Everyone had an opinion last week, when news broke last that Apple’s longtime design chief Jony Ive was stepping down. But what of the people who worked with him? What better way to evaluate the legacy of a design leader than through the colleagues who toiled alongside him?
We reached out to three former Apple employees—Don Norman, Ken Kocienda, and Imran Chaudhri—who collaborated with Ive during different eras and in various capacities at Apple. Their stories shed new light on one of the most remarkable, if checkered, design careers of the past 30 years.
Everyone has that one app. The one that mocks you from your home screen. The app that lures you to the folder where you’ve tried to hide it. The app you’ve signed out of and deleted — only to download again the next morning. The app you can’t quite quit.
Apple's latest round of billboards continue to tout is strict stance on user privacy. The billboards are a continuation of Apple's marketing campaign focusing on privacy that began at CES in January.
The new billboards spotted in Canada feature catchy slogans like "We're in the business of staying out of yours" and "Privacy is King" punctuated with the line "That's iPhone." The rest of the billboard is black and white with a silhouette of the iPhone XS. It's simple and direct to the point.
Miximum addresses a key missing feature from Apple Music on iOS, and in a way that elegantly complements Apple’s native app. Through integration with your Apple Music library via MusicKit APIs, the app becomes a natural extension to Music and an important utility for users who wish the iPhone and iPad had a more powerful Music app.
While LogMeIn could refresh its interface and clean up its graphics, it provides solid remote access at an affordable price when at several people need to access the screen and files on a desktop computer.
You know what happens next. Right on schedule, as if my device has turned into a Black Mirror-style personal trainer, I get a push notification (this time, one I actually like!) pumping me up for my workout and telling me exactly what’s on deck for the day. It allows me to mentally prep for what’s ahead and, once I get to the gym and crush the workout, I can even—gasp—check my workout off in the Reminders app.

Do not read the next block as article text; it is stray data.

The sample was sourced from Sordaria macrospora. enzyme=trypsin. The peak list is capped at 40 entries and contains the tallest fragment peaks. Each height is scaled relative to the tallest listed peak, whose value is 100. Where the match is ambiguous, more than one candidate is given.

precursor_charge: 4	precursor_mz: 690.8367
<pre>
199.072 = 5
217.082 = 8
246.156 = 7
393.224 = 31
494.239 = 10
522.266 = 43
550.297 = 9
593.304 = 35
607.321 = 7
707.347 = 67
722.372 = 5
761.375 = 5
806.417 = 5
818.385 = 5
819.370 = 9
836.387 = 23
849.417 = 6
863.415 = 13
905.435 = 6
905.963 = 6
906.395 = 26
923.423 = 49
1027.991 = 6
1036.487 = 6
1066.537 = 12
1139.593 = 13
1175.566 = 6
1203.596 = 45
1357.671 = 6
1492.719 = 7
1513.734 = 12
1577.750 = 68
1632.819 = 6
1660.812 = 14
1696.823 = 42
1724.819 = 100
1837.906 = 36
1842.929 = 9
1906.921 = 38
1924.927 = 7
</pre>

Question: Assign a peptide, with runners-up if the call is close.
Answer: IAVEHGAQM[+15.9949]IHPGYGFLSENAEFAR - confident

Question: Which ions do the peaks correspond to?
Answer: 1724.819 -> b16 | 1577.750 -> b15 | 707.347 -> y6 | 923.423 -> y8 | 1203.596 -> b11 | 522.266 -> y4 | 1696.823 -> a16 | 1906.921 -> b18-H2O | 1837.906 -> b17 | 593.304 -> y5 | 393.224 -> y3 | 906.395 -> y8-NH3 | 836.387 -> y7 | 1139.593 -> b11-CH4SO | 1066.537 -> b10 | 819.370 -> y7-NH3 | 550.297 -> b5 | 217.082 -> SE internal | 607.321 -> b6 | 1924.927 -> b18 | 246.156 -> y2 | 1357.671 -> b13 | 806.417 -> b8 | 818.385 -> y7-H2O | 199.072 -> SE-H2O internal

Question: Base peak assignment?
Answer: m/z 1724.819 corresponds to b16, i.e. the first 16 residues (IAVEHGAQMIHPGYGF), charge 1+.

I know some managers say “don’t bring me problems, bring me solutions,” but personally I don’t subscribe to it.
I love when people complain to me. Of course, complaining is a national past time for the British, and we don’t just limit ourselves to complaining about the weather, or the poor availability of good tea when traveling. Brexit has provided some strong fodder for complaining (where do we begin?) but really your average British can complain about anything.
But, here’s why complaining is so useful to me as a manager.
Apple applied for a consent order June 4, the Fair Trade Commission said, meaning the company has initiated a process to close a case early by voluntarily agreeing to take corrective action to restore order to the market and rectify the harm it has caused, if the FTC approves the application.
The FTC did not disclose any details about the consent order but said such a path normally involves the company agreeing to take two kinds of corrective action. First, it agrees to halt its unfair practices and restore order to the market. It also agrees to rectify the harm it has caused other companies and consumers.
The beloved satire publication will no longer be sold on newsstands after the August issue, and future editions will no longer feature new content and instead shift to previously published material — with new covers.
MAD Magazine, the irreverent and highly influential satirical magazine that gave the world Alfred E. Neuman, will effectively cease publication some time later this year after 67 years, The Hollywood Reporter has confirmed.
My iPhone is jealous that my iPad will soon be able to have both home app icons and Shortcuts widgets on the same screen, side-by-side.
Thanks for reading.